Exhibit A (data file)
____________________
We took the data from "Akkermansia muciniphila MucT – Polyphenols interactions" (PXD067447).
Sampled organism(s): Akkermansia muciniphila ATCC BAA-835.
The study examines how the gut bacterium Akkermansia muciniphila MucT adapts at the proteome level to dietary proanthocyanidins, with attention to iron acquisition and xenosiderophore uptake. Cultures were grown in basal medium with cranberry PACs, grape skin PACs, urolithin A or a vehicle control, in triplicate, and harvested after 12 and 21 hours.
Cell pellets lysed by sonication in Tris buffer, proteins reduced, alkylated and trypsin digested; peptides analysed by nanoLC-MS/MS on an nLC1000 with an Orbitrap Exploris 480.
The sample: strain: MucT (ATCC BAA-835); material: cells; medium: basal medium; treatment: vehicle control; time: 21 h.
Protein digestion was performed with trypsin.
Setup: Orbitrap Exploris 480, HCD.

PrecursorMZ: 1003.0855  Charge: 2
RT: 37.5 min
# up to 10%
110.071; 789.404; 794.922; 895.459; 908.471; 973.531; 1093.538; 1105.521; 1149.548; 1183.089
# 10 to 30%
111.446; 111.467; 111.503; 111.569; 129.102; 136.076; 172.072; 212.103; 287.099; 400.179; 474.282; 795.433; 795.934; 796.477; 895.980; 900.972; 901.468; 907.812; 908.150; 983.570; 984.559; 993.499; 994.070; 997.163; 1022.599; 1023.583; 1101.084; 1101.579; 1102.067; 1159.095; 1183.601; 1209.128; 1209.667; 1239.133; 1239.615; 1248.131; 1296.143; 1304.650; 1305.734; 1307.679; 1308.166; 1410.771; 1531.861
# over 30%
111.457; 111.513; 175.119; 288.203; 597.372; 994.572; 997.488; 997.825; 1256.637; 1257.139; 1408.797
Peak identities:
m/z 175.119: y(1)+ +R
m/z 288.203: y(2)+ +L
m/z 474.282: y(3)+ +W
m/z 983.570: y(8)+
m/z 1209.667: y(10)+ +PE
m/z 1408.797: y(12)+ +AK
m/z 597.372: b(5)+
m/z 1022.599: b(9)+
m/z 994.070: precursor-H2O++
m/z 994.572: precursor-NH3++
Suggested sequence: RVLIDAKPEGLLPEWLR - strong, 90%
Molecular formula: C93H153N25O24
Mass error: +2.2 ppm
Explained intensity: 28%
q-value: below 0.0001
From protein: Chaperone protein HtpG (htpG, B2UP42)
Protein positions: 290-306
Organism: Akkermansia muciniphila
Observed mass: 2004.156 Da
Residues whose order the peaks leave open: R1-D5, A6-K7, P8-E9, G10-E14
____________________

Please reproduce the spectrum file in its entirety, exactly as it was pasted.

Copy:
We took the data from "Akkermansia muciniphila MucT – Polyphenols interactions" (PXD067447).
Sampled organism(s): Akkermansia muciniphila ATCC BAA-835.
The study examines how the gut bacterium Akkermansia muciniphila MucT adapts at the proteome level to dietary proanthocyanidins, with attention to iron acquisition and xenosiderophore uptake. Cultures were grown in basal medium with cranberry PACs, grape skin PACs, urolithin A or a vehicle control, in triplicate, and harvested after 12 and 21 hours.
Cell pellets lysed by sonication in Tris buffer, proteins reduced, alkylated and trypsin digested; peptides analysed by nanoLC-MS/MS on an nLC1000 with an Orbitrap Exploris 480.
The sample: strain: MucT (ATCC BAA-835); material: cells; medium: basal medium; treatment: vehicle control; time: 21 h.
Protein digestion was performed with trypsin.
Setup: Orbitrap Exploris 480, HCD.

PrecursorMZ: 1003.0855  Charge: 2
RT: 37.5 min
# up to 10%
110.071; 789.404; 794.922; 895.459; 908.471; 973.531; 1093.538; 1105.521; 1149.548; 1183.089
# 10 to 30%
111.446; 111.467; 111.503; 111.569; 129.102; 136.076; 172.072; 212.103; 287.099; 400.179; 474.282; 795.433; 795.934; 796.477; 895.980; 900.972; 901.468; 907.812; 908.150; 983.570; 984.559; 993.499; 994.070; 997.163; 1022.599; 1023.583; 1101.084; 1101.579; 1102.067; 1159.095; 1183.601; 1209.128; 1209.667; 1239.133; 1239.615; 1248.131; 1296.143; 1304.650; 1305.734; 1307.679; 1308.166; 1410.771; 1531.861
# over 30%
111.457; 111.513; 175.119; 288.203; 597.372; 994.572; 997.488; 997.825; 1256.637; 1257.139; 1408.797
Peak identities:
m/z 175.119: y(1)+ +R
m/z 288.203: y(2)+ +L
m/z 474.282: y(3)+ +W
m/z 983.570: y(8)+
m/z 1209.667: y(10)+ +PE
m/z 1408.797: y(12)+ +AK
m/z 597.372: b(5)+
m/z 1022.599: b(9)+
m/z 994.070: precursor-H2O++
m/z 994.572: precursor-NH3++
Suggested sequence: RVLIDAKPEGLLPEWLR - strong, 90%
Molecular formula: C93H153N25O24
Mass error: +2.2 ppm
Explained intensity: 28%
q-value: below 0.0001
From protein: Chaperone protein HtpG (htpG, B2UP42)
Protein positions: 290-306
Organism: Akkermansia muciniphila
Observed mass: 2004.156 Da
Residues whose order the peaks leave open: R1-D5, A6-K7, P8-E9, G10-E14